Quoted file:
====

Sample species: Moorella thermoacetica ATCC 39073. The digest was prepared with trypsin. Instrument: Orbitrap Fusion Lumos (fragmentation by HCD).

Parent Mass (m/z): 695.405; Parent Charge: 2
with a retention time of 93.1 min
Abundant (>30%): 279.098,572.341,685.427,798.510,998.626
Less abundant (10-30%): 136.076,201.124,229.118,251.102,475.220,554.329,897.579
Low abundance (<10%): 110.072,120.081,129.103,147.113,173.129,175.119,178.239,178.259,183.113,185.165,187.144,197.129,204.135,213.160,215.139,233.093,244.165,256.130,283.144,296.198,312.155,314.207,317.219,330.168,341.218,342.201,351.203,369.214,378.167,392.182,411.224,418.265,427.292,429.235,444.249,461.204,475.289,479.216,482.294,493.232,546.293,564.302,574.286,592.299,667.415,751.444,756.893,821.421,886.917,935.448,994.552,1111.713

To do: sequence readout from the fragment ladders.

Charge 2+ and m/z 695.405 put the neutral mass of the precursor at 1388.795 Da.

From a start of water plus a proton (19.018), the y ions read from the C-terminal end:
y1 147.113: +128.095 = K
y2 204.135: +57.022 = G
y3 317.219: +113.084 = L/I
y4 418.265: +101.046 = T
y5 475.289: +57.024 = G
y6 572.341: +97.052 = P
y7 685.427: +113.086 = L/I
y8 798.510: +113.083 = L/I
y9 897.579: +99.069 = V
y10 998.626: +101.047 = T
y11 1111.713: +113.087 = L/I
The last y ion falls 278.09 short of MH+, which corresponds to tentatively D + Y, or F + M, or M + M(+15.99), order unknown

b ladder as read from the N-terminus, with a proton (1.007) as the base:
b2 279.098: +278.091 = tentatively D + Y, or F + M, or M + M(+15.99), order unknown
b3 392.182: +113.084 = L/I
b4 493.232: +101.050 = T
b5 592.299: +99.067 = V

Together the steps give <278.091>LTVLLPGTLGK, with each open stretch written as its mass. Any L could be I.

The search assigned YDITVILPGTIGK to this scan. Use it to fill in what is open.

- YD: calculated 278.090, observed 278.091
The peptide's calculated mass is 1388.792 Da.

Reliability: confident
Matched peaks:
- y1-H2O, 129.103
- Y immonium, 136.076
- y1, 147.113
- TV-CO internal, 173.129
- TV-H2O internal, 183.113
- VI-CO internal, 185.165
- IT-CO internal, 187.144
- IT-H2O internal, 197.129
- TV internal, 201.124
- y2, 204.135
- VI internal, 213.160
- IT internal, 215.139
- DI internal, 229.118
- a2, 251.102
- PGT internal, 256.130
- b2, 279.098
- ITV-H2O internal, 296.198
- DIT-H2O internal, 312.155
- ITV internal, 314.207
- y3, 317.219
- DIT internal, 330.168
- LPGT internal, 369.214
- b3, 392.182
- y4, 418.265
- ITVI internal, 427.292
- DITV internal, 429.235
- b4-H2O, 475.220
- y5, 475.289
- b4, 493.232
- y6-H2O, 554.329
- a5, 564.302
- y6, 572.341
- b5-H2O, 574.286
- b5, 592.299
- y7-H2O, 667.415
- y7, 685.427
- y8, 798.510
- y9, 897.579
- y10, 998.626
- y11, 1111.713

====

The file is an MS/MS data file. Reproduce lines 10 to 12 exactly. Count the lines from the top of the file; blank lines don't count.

y1 147.113: +128.095 = K
y2 204.135: +57.022 = G
y3 317.219: +113.084 = L/I